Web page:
The Cherokee City Council last week approved selling a tract of land abutting the north end of the Cherokee airport, and approved the proposed two-year labor agreement with the Cherokee Police Association that was previously scheduled to go to arbitration after the two bodies could not reach an agreement.
The land sale was for an unused 48X457-foot tract of land adjacent to the airport and abutting the loading docks of the Schoon Warehouse property off Lake Street. The land-locked property is not used by the City or the airport and is used only by trucks backing into and leaving the Schoon loading docks.
According to records, the City paid $3,326 for the tract as part of a larger purchase in 1985. The tract has no access to public roadway and is too narrow to be built upon.
The Council has agreed to sell the land to Schoon for $5,000 plus costs to be used to provide better turning and backing access into the Schoon Warehouse docks on the west side of the existing warehouse.
The City and CPA finally reached agreement on a two-year labor contract that calls for a 3-percent salary increase retroactive to July 1, 2011, and another 3-percent increase on January 1, 2012. Also, employees will pay 7-percent of the difference between single and family health insurance coverage effective Jan. 1, 2012.
There will be a 3.75-percent increase in second-year salaries effective July 1, 2012, and employees will pay 10-percent of the difference in health insurance effective July 1, 2012.
To receive the two-year contract, the CPA gave up a 1-percent salary increase for the first year and will pay 2-percent more for health insurance effective Jan. 1, 2012.
In other action, the Council set a Public Hearing for October 11, 2011 for the proposed Cherokee South Urban Renewal Area that includes a plan to use Tax Increment Financing (TIF) to allow the Cherokee Industrial Corporation to acquire the Olhausen Trailer Court, relocate the "eight or nine" residents still living there, clear the property, and place it on the market for sale for highway commercial, or light industrial uses.
The Cherokee Planning and Zoning Commission will hold a Public Hearing on the matter Tuesday night, to be followed by a City meeting with the other Cherokee County taxing entities - Cherokee School District, Cherokee County, and Western Iowa Tech Community College.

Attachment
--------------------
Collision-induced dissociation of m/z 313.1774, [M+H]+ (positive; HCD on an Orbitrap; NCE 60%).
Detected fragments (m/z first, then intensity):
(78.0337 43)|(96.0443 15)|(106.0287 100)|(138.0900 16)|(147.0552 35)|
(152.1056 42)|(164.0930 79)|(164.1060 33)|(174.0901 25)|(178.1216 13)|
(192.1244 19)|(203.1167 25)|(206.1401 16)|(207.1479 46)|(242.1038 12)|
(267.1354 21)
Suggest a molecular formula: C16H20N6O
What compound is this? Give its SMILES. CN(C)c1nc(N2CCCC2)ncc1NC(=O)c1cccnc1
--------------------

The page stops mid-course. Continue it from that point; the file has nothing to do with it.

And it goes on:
City Administrator Don Eikmeier has asked Schoon Construction and Lundell Construction for cost estimates to clear the approximate 7-acre site so total cost estimates can allow further discussion of the financing necessary to complete the project.
The "TIF" tool is used by cities to prompt public improvements that result in private investment that ultimately pay off the public improvement with the increased taxable value of the property. The City has used TIF on several occasions in the past to make street and utility improvements, among other projects.
The Council last week also authorized the demolition and clean-up of condemned structures at 301 S. 6th St. and 316 W. Locust St.
The Council approved a bid from Lundell Construction in the amount of $4,750 for the 301 S. 6th St. property.
The demolition of the condemned house at 316 W. Locust was awarded to Schoon Construction at a cost not to exceed $7,290, the remaining balance in the City's current budgeted fund for such demolition projects. Schoon's bids did not include firm landfill fees for the materials, whereas the Lundell bids did.
The Council also heard a report from Mark Buschkamp, Director of the Cherokee Economic Development Corporation, regarding plans to install a railroad spur south of Cherokee to accommodate rail shipments for Quad County Ethanol Plant of Galva.
CAEDC and the Cherokee Industrial Corporation have been working closely with Quad County Ethanol on the project that user fees would ultimately pay for to cover any local investment by the CAEDC, CIC, Cherokee County, and City. It was noted that the new spur also could prompt future commercial/industrial development in the area.
Eikmeier also told the Council that the City is not at all pleased with the "snail-paced" work being done by general contractor Godbersen-Smith on the West Cherry and North 11th Streets renovation projects, with no work being done for the past several days, despite good weather.
Eikmeier said Godbersen-Smith has not followed through on its pledges to complete the projects in a timely fashion and compounding the problem is the fall harvest has begun and detoured heavy grain loads are traveling residential streets and may damage them.
North 11th is a designated farm-to-market road designed to accommodate heavy farm equipment and grain wagons and trucks, but the street remains closed and is yet to be even paved because no work has been done there the past several days.
Eikmeier also lauded residents and motorists, and especially the West Cherry and North 11th Street residents, for their patience in the many construction delays. He said he has confronted Godbersen-Smith several times but gets no where with his complaints.
There were no hard/fast completion dates spelled out in the original bids so as to keep the costs as low as possible on advice from the projects' engineers, who maintain that contractors inflate their bids when completion dates are involved in the contracts.